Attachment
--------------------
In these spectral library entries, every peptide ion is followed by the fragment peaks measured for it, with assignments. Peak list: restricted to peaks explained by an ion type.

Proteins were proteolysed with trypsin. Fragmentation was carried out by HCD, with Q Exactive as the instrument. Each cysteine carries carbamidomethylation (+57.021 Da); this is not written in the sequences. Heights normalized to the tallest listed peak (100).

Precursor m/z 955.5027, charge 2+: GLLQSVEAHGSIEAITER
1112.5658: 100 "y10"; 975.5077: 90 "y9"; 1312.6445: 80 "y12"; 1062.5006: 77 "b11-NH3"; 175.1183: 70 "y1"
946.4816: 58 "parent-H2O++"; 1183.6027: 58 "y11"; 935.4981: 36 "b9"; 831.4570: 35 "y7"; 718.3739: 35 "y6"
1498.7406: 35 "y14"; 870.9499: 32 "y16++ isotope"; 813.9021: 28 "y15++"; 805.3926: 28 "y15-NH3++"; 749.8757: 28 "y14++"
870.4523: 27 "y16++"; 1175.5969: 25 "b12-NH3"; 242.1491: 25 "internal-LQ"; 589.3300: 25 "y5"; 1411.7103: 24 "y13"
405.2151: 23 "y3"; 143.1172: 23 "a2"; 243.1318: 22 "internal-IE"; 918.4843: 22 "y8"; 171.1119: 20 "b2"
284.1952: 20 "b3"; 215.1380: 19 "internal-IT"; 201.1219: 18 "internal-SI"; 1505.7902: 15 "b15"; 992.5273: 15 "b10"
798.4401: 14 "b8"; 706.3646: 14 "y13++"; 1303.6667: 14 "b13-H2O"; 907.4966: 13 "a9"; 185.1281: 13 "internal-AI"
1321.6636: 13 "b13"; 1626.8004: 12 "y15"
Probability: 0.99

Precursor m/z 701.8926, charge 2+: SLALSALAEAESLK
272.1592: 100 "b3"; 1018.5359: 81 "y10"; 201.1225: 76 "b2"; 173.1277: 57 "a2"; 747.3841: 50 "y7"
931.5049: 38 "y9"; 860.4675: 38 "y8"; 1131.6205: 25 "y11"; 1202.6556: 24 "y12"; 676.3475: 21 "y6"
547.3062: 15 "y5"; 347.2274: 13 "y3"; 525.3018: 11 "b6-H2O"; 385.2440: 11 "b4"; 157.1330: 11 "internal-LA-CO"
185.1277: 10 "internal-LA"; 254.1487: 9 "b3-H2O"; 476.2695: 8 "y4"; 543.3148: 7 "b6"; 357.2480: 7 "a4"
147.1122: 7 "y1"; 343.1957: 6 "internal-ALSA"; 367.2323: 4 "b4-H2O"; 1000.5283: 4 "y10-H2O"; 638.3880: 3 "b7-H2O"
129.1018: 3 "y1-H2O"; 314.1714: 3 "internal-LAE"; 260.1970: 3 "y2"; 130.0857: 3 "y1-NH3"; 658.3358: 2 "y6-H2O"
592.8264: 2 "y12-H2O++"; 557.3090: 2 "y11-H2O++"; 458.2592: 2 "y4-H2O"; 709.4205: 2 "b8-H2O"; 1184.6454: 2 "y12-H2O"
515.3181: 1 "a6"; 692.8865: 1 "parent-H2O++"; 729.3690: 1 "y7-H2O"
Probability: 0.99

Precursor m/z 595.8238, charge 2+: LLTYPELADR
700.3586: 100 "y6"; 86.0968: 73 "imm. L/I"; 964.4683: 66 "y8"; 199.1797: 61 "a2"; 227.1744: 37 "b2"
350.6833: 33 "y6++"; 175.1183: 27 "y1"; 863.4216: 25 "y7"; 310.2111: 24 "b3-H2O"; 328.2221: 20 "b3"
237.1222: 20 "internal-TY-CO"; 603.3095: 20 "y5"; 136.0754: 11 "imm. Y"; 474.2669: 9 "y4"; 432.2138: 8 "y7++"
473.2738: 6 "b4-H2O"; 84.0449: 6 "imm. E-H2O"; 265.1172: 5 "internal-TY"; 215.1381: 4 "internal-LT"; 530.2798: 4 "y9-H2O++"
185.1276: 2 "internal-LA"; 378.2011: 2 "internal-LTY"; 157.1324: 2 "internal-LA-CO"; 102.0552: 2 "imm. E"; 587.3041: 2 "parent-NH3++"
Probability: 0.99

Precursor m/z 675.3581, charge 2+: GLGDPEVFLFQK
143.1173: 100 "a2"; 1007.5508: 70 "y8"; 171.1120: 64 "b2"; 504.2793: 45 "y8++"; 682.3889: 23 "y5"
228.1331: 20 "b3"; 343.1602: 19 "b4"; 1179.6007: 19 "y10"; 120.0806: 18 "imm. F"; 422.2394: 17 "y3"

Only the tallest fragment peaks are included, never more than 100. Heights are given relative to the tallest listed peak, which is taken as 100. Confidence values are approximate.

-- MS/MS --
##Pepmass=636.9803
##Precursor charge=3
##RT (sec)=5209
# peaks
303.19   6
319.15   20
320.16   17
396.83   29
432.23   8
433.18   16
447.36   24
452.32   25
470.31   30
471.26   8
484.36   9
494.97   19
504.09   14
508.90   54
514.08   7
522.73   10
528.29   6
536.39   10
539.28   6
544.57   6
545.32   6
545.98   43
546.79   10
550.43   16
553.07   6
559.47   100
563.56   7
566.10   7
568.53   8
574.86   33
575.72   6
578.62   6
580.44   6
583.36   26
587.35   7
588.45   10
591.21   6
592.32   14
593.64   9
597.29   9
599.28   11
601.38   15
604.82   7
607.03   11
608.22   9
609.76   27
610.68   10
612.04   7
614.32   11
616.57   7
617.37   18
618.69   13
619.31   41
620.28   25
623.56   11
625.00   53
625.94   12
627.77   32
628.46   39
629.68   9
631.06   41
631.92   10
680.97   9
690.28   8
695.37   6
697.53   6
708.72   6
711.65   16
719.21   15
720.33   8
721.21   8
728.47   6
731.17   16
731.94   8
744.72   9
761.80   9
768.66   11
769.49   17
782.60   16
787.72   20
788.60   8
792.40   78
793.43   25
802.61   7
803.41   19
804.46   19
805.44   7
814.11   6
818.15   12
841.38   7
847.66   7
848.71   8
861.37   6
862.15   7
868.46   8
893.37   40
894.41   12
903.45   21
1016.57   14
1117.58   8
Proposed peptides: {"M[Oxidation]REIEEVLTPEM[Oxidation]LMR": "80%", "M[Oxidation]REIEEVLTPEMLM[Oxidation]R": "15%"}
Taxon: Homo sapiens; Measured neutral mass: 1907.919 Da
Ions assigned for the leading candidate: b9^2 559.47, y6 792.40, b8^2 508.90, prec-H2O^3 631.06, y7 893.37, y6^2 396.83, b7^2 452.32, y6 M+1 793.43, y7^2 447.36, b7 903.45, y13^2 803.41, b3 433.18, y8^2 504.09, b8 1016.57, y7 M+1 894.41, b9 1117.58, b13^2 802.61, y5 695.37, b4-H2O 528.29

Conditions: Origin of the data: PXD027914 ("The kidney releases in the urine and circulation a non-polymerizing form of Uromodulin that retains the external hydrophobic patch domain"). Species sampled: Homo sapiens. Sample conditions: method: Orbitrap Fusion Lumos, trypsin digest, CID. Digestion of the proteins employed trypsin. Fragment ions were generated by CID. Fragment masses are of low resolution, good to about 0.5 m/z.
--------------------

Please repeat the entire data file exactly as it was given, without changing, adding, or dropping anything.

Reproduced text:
In these spectral library entries, every peptide ion is followed by the fragment peaks measured for it, with assignments. Peak list: restricted to peaks explained by an ion type.

Proteins were proteolysed with trypsin. Fragmentation was carried out by HCD, with Q Exactive as the instrument. Each cysteine carries carbamidomethylation (+57.021 Da); this is not written in the sequences. Heights normalized to the tallest listed peak (100).

Precursor m/z 955.5027, charge 2+: GLLQSVEAHGSIEAITER
1112.5658: 100 "y10"; 975.5077: 90 "y9"; 1312.6445: 80 "y12"; 1062.5006: 77 "b11-NH3"; 175.1183: 70 "y1"
946.4816: 58 "parent-H2O++"; 1183.6027: 58 "y11"; 935.4981: 36 "b9"; 831.4570: 35 "y7"; 718.3739: 35 "y6"
1498.7406: 35 "y14"; 870.9499: 32 "y16++ isotope"; 813.9021: 28 "y15++"; 805.3926: 28 "y15-NH3++"; 749.8757: 28 "y14++"
870.4523: 27 "y16++"; 1175.5969: 25 "b12-NH3"; 242.1491: 25 "internal-LQ"; 589.3300: 25 "y5"; 1411.7103: 24 "y13"
405.2151: 23 "y3"; 143.1172: 23 "a2"; 243.1318: 22 "internal-IE"; 918.4843: 22 "y8"; 171.1119: 20 "b2"
284.1952: 20 "b3"; 215.1380: 19 "internal-IT"; 201.1219: 18 "internal-SI"; 1505.7902: 15 "b15"; 992.5273: 15 "b10"
798.4401: 14 "b8"; 706.3646: 14 "y13++"; 1303.6667: 14 "b13-H2O"; 907.4966: 13 "a9"; 185.1281: 13 "internal-AI"
1321.6636: 13 "b13"; 1626.8004: 12 "y15"
Probability: 0.99

Precursor m/z 701.8926, charge 2+: SLALSALAEAESLK
272.1592: 100 "b3"; 1018.5359: 81 "y10"; 201.1225: 76 "b2"; 173.1277: 57 "a2"; 747.3841: 50 "y7"
931.5049: 38 "y9"; 860.4675: 38 "y8"; 1131.6205: 25 "y11"; 1202.6556: 24 "y12"; 676.3475: 21 "y6"
547.3062: 15 "y5"; 347.2274: 13 "y3"; 525.3018: 11 "b6-H2O"; 385.2440: 11 "b4"; 157.1330: 11 "internal-LA-CO"
185.1277: 10 "internal-LA"; 254.1487: 9 "b3-H2O"; 476.2695: 8 "y4"; 543.3148: 7 "b6"; 357.2480: 7 "a4"
147.1122: 7 "y1"; 343.1957: 6 "internal-ALSA"; 367.2323: 4 "b4-H2O"; 1000.5283: 4 "y10-H2O"; 638.3880: 3 "b7-H2O"
129.1018: 3 "y1-H2O"; 314.1714: 3 "internal-LAE"; 260.1970: 3 "y2"; 130.0857: 3 "y1-NH3"; 658.3358: 2 "y6-H2O"
592.8264: 2 "y12-H2O++"; 557.3090: 2 "y11-H2O++"; 458.2592: 2 "y4-H2O"; 709.4205: 2 "b8-H2O"; 1184.6454: 2 "y12-H2O"
515.3181: 1 "a6"; 692.8865: 1 "parent-H2O++"; 729.3690: 1 "y7-H2O"
Probability: 0.99

Precursor m/z 595.8238, charge 2+: LLTYPELADR
700.3586: 100 "y6"; 86.0968: 73 "imm. L/I"; 964.4683: 66 "y8"; 199.1797: 61 "a2"; 227.1744: 37 "b2"
350.6833: 33 "y6++"; 175.1183: 27 "y1"; 863.4216: 25 "y7"; 310.2111: 24 "b3-H2O"; 328.2221: 20 "b3"
237.1222: 20 "internal-TY-CO"; 603.3095: 20 "y5"; 136.0754: 11 "imm. Y"; 474.2669: 9 "y4"; 432.2138: 8 "y7++"
473.2738: 6 "b4-H2O"; 84.0449: 6 "imm. E-H2O"; 265.1172: 5 "internal-TY"; 215.1381: 4 "internal-LT"; 530.2798: 4 "y9-H2O++"
185.1276: 2 "internal-LA"; 378.2011: 2 "internal-LTY"; 157.1324: 2 "internal-LA-CO"; 102.0552: 2 "imm. E"; 587.3041: 2 "parent-NH3++"
Probability: 0.99

Precursor m/z 675.3581, charge 2+: GLGDPEVFLFQK
143.1173: 100 "a2"; 1007.5508: 70 "y8"; 171.1120: 64 "b2"; 504.2793: 45 "y8++"; 682.3889: 23 "y5"
228.1331: 20 "b3"; 343.1602: 19 "b4"; 1179.6007: 19 "y10"; 120.0806: 18 "imm. F"; 422.2394: 17 "y3"

Only the tallest fragment peaks are included, never more than 100. Heights are given relative to the tallest listed peak, which is taken as 100. Confidence values are approximate.

-- MS/MS --
##Pepmass=636.9803
##Precursor charge=3
##RT (sec)=5209
# peaks
303.19   6
319.15   20
320.16   17
396.83   29
432.23   8
433.18   16
447.36   24
452.32   25
470.31   30
471.26   8
484.36   9
494.97   19
504.09   14
508.90   54
514.08   7
522.73   10
528.29   6
536.39   10
539.28   6
544.57   6
545.32   6
545.98   43
546.79   10
550.43   16
553.07   6
559.47   100
563.56   7
566.10   7
568.53   8
574.86   33
575.72   6
578.62   6
580.44   6
583.36   26
587.35   7
588.45   10
591.21   6
592.32   14
593.64   9
597.29   9
599.28   11
601.38   15
604.82   7
607.03   11
608.22   9
609.76   27
610.68   10
612.04   7
614.32   11
616.57   7
617.37   18
618.69   13
619.31   41
620.28   25
623.56   11
625.00   53
625.94   12
627.77   32
628.46   39
629.68   9
631.06   41
631.92   10
680.97   9
690.28   8
695.37   6
697.53   6
708.72   6
711.65   16
719.21   15
720.33   8
721.21   8
728.47   6
731.17   16
731.94   8
744.72   9
761.80   9
768.66   11
769.49   17
782.60   16
787.72   20
788.60   8
792.40   78
793.43   25
802.61   7
803.41   19
804.46   19
805.44   7
814.11   6
818.15   12
841.38   7
847.66   7
848.71   8
861.37   6
862.15   7
868.46   8
893.37   40
894.41   12
903.45   21
1016.57   14
1117.58   8
Proposed peptides: {"M[Oxidation]REIEEVLTPEM[Oxidation]LMR": "80%", "M[Oxidation]REIEEVLTPEMLM[Oxidation]R": "15%"}
Taxon: Homo sapiens; Measured neutral mass: 1907.919 Da
Ions assigned for the leading candidate: b9^2 559.47, y6 792.40, b8^2 508.90, prec-H2O^3 631.06, y7 893.37, y6^2 396.83, b7^2 452.32, y6 M+1 793.43, y7^2 447.36, b7 903.45, y13^2 803.41, b3 433.18, y8^2 504.09, b8 1016.57, y7 M+1 894.41, b9 1117.58, b13^2 802.61, y5 695.37, b4-H2O 528.29

Conditions: Origin of the data: PXD027914 ("The kidney releases in the urine and circulation a non-polymerizing form of Uromodulin that retains the external hydrophobic patch domain"). Species sampled: Homo sapiens. Sample conditions: method: Orbitrap Fusion Lumos, trypsin digest, CID. Digestion of the proteins employed trypsin. Fragment ions were generated by CID. Fragment masses are of low resolution, good to about 0.5 m/z.